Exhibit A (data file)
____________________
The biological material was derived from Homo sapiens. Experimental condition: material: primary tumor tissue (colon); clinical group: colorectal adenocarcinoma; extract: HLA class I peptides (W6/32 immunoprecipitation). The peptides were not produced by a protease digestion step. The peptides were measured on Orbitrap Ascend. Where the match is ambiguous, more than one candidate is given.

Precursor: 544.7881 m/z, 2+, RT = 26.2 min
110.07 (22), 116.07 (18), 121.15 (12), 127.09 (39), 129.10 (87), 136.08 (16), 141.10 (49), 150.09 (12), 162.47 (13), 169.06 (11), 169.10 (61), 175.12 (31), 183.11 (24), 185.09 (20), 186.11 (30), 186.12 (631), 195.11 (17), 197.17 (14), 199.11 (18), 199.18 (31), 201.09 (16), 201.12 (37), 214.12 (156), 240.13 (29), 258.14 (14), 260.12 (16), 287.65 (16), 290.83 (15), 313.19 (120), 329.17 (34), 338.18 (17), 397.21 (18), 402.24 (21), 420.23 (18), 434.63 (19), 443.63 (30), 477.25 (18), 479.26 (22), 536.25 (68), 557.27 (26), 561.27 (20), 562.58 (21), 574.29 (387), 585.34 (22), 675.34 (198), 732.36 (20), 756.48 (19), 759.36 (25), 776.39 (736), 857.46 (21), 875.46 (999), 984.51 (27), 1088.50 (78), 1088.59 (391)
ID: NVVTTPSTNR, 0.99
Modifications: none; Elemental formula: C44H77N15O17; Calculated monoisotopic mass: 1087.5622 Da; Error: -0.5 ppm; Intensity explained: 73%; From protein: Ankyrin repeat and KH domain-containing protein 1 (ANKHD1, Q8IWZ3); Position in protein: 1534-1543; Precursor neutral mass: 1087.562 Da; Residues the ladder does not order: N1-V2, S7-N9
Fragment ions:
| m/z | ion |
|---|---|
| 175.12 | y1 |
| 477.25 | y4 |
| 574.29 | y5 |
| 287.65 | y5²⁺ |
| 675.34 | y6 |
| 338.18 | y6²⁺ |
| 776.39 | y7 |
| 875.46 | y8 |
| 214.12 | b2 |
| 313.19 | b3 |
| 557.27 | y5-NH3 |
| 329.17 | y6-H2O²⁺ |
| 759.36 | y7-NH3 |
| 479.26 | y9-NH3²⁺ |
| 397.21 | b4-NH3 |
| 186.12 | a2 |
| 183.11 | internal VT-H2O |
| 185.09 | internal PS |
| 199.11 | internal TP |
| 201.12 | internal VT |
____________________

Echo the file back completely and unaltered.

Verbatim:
The biological material was derived from Homo sapiens. Experimental condition: material: primary tumor tissue (colon); clinical group: colorectal adenocarcinoma; extract: HLA class I peptides (W6/32 immunoprecipitation). The peptides were not produced by a protease digestion step. The peptides were measured on Orbitrap Ascend. Where the match is ambiguous, more than one candidate is given.

Precursor: 544.7881 m/z, 2+, RT = 26.2 min
110.07 (22), 116.07 (18), 121.15 (12), 127.09 (39), 129.10 (87), 136.08 (16), 141.10 (49), 150.09 (12), 162.47 (13), 169.06 (11), 169.10 (61), 175.12 (31), 183.11 (24), 185.09 (20), 186.11 (30), 186.12 (631), 195.11 (17), 197.17 (14), 199.11 (18), 199.18 (31), 201.09 (16), 201.12 (37), 214.12 (156), 240.13 (29), 258.14 (14), 260.12 (16), 287.65 (16), 290.83 (15), 313.19 (120), 329.17 (34), 338.18 (17), 397.21 (18), 402.24 (21), 420.23 (18), 434.63 (19), 443.63 (30), 477.25 (18), 479.26 (22), 536.25 (68), 557.27 (26), 561.27 (20), 562.58 (21), 574.29 (387), 585.34 (22), 675.34 (198), 732.36 (20), 756.48 (19), 759.36 (25), 776.39 (736), 857.46 (21), 875.46 (999), 984.51 (27), 1088.50 (78), 1088.59 (391)
ID: NVVTTPSTNR, 0.99
Modifications: none; Elemental formula: C44H77N15O17; Calculated monoisotopic mass: 1087.5622 Da; Error: -0.5 ppm; Intensity explained: 73%; From protein: Ankyrin repeat and KH domain-containing protein 1 (ANKHD1, Q8IWZ3); Position in protein: 1534-1543; Precursor neutral mass: 1087.562 Da; Residues the ladder does not order: N1-V2, S7-N9
Fragment ions:
| m/z | ion |
|---|---|
| 175.12 | y1 |
| 477.25 | y4 |
| 574.29 | y5 |
| 287.65 | y5²⁺ |
| 675.34 | y6 |
| 338.18 | y6²⁺ |
| 776.39 | y7 |
| 875.46 | y8 |
| 214.12 | b2 |
| 313.19 | b3 |
| 557.27 | y5-NH3 |
| 329.17 | y6-H2O²⁺ |
| 759.36 | y7-NH3 |
| 479.26 | y9-NH3²⁺ |
| 397.21 | b4-NH3 |
| 186.12 | a2 |
| 183.11 | internal VT-H2O |
| 185.09 | internal PS |
| 199.11 | internal TP |
| 201.12 | internal VT |